In the 2021 Ocean Olympics, These Marine Animals Take Gold
In ancient Greece, the Olympics provided a venue for the best athletes to compete against each other and honor their Gods. Today, we’re headed into Poseidon’s domain to dole out medals to the fittest, the fastest, the strongest, the most agile. Welcome to the Ocean Olympics!
Look fast or you might miss it.
In these oceanic games, the sailfish wins for the fastest fish in the sea. These expert swimmers can hit speeds of almost 70 mph, according to the National Oceanic and Atmospheric Administration (NOAA). They will often use this speed in tandem, grouping together to encircle, disrupt and snack on schools of small fish.
Long Distance Swimmers
Grey whales swim further than any other marine animal year-in and year-out.
There are a multitude of animals that swim long distances to mate and forage. One leatherback travelled more than 5,000 miles between Costa Rica and Antarctica to mate, and a female great white — known as “Nicole” — swam roughly 6,900 miles from South Africa to western Australia and back.
When it comes to the gold, the grey whale holds the record for longest seasonal migration, traveling more than 12,400 miles every year for mating. So they win as a species, but, recently, a leatherback sea turtle tracked by NOAA migrated a whopping 12,744 miles from Indonesia to the U.S.!
Dolphins can jump more than 20 feet.
The trampoline entered the hallowed halls of the Olympics in 2000, where athletes spring into the air, executing incredible, death-defying aerial tumbles. In the ocean, different animals will jump in and out of the water for various reasons: escaping predators, catching prey or communicating. Here, dolphins have the best hops — 22.9 feet!
Other category contenders include whales, orcas and great white sharks. Finally, large schools of mobula rays have been known to leap — (and then belly flop) — up to seven feet skyward.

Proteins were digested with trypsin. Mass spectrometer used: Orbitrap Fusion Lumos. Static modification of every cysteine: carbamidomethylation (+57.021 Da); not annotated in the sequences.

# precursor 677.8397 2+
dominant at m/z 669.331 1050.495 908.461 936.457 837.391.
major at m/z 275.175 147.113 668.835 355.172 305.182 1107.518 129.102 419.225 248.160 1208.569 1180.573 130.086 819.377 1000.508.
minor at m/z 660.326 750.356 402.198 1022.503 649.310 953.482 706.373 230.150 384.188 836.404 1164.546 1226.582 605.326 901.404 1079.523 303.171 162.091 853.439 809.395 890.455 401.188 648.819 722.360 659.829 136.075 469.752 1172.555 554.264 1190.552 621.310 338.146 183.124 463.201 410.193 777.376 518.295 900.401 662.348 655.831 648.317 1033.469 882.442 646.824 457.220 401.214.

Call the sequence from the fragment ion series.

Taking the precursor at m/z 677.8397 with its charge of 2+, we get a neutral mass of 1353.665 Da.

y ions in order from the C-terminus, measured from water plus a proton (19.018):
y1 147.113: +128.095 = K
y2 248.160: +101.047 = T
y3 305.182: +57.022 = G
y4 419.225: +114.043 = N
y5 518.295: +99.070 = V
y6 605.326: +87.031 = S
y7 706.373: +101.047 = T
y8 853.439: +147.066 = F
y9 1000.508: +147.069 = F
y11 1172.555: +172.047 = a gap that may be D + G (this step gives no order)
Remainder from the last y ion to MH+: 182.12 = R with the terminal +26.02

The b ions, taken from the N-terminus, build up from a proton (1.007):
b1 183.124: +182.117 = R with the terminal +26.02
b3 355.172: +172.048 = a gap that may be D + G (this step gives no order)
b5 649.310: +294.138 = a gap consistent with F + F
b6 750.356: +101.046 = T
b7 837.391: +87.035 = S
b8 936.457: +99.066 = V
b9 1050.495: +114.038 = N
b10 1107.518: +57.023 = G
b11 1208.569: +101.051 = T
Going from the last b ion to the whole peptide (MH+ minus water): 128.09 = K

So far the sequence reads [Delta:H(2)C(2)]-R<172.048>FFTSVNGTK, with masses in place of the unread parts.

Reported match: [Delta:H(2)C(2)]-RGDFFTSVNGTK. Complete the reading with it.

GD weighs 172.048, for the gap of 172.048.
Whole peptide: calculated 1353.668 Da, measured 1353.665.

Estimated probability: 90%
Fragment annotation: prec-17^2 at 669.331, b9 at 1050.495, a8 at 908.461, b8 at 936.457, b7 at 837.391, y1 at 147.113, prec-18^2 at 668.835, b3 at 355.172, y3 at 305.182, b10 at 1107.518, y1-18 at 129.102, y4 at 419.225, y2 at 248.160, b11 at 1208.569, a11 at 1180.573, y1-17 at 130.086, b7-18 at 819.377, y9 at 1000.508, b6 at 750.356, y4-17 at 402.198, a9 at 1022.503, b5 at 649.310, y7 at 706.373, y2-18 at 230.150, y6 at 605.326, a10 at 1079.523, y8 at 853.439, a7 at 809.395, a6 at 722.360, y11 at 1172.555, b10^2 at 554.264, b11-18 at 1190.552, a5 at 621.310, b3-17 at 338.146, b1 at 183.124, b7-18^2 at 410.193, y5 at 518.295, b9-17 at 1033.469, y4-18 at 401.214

Surfing will make its Olympic debut this year. Contestants will be judged on their top waves surfed during their heat. Factors that matter for the Olympic judges include: commitment and difficulty of chosen waves, innovation within the sport, variety, speed, power and flow, or “style on a wave,” as Olympics News reported.
While dolphins love to surf the bow waves of dive boats, seals take the top title. Known to surf waves like surfers do, seals leap high above the surface while performing wild acrobatics. That’s worth gold in our eyes.
Boxing has been an Olympic sport since 1904. Contestants in the Olympic Games will face each other according to weight class. In the oceans, however, the top fighter usually fights well above its class.
The peacock mantis shrimp is the best pound-for-pound fighter in the animal world, according to National Geographic. The force of its punch is anything but shrimpy — it’s been caught on tape breaking glass. The mantis shrimp’s hammer claws are its secret weapon, which it can use to break shells on hermit crabs, stun prey and even fight off predators. The animals’ fast strike and unmatched vision make them nearly impossible to stop. In the 2020 viral National Geographic Wild video above, a California mantis shrimp defends itself against an unfortunate octopus. The former continued to strike the latter with punches until the cephalopod finally gave up and retreated.
Schmidt Ocean Institute
Estimated to be 390 feet long, this siphonophore is likely the longest animal in recorded history.
The Olympic sport is an exercise in showmanship, with gymnasts performing on a floor with either a hoop, ball, ribbon or other accessory. Our ocean athlete doesn’t hold the ribbon — it is the ribbon.
Siphonophores are long, slender creatures that, though they appear to be one animal, are actually a colony. Many are nearly see through, and the largest one on record was spotted last year, and estimated to be nearly 400 feet long!
This elegant tail pack a mighty punch.
An intermittent feature in the Olympics since the late 1800s, weightlifting is a show of raw strength. When it comes to exerting a burst of brawn, blue whales outstrip any other sea creature. It’s estimated that when a blue whale flaps its tail, it exerts nearly 13,500 pounds of force!
The swordfish easily sweeps the competition with its unique lance.
Fencers must be quick on their feet, avoiding their opponent’s lance while eyeing for a crack in the opposition’s offensive. Olympic competitors use three different weapons — the foil, epee and sabre — but our marine contestant has only one option: it’s bill.
Swordfish use their eponymous bill to lash out, striking to stun its prey so dinner is an easier catch. Other billfish, like marlin and sailfish, use their protrusion to hunt, but none have as fine a lance: the swordfish’s bill can be up to one third of its body length.
Sailing the tides.
Known both for their beauty and their sting, the Portuguese man o’ war takes home the gold for sailing. The jelly is named for its balloon-like float, which resembles the sail of an 18th-century Portuguese warship and which varies in color from blue, violet or pink. This “sail” can sit up to half a foot above the surface and helps these animals traverse tropical seas without swimming. Instead, just like old ships, they only have to rely on the winds and ocean currents.